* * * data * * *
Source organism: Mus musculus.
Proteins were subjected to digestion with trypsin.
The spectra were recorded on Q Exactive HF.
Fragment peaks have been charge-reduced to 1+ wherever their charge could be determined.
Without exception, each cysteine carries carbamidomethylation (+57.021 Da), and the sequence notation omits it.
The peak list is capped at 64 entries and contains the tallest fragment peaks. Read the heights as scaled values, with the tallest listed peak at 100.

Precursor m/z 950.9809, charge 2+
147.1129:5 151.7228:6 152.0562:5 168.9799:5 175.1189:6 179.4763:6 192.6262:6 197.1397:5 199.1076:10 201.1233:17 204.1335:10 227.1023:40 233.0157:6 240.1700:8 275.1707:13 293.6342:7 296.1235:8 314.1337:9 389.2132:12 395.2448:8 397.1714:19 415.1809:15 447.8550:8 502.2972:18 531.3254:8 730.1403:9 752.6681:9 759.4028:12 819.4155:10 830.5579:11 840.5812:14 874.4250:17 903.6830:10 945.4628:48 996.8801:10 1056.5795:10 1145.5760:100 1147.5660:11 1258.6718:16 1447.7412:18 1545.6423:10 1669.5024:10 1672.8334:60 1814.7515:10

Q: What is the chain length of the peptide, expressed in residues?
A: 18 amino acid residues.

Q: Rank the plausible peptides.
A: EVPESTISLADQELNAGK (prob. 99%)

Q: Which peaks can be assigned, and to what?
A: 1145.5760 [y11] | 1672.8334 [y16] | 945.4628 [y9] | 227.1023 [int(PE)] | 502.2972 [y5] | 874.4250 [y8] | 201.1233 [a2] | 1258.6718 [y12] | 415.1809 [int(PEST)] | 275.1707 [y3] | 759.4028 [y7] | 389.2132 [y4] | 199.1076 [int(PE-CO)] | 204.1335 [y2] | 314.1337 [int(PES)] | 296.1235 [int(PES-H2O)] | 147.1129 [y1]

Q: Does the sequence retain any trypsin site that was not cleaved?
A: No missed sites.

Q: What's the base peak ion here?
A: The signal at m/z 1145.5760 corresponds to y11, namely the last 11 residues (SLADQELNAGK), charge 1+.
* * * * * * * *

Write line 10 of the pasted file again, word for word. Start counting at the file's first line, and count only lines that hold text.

A: 18 amino acid residues.